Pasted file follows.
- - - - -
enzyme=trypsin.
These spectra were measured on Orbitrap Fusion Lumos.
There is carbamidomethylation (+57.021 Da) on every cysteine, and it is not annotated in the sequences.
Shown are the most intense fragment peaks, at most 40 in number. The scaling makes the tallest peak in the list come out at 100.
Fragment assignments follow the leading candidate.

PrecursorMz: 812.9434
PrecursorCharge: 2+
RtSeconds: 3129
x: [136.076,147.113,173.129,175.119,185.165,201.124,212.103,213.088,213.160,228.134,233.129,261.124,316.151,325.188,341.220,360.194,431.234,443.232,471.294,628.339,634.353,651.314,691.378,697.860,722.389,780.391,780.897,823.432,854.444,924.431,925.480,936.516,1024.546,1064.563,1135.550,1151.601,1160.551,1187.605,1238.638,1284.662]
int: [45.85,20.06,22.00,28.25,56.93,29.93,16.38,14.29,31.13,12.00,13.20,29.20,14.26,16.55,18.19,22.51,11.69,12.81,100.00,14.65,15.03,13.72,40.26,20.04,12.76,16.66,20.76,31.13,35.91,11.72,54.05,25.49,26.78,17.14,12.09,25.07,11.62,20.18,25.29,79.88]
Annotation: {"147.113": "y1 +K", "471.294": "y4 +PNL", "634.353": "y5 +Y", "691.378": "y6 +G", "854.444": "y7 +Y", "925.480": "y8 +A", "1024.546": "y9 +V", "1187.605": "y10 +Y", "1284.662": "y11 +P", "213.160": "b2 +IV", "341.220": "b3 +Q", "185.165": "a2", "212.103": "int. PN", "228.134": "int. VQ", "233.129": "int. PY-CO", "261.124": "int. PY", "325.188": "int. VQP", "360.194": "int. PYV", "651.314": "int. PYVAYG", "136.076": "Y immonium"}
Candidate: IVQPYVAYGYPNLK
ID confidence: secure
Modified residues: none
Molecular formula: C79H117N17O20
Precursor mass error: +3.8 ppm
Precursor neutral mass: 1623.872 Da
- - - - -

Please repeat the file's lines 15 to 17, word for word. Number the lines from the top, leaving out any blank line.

Molecular formula: C79H117N17O20
Precursor mass error: +3.8 ppm
Precursor neutral mass: 1623.872 Da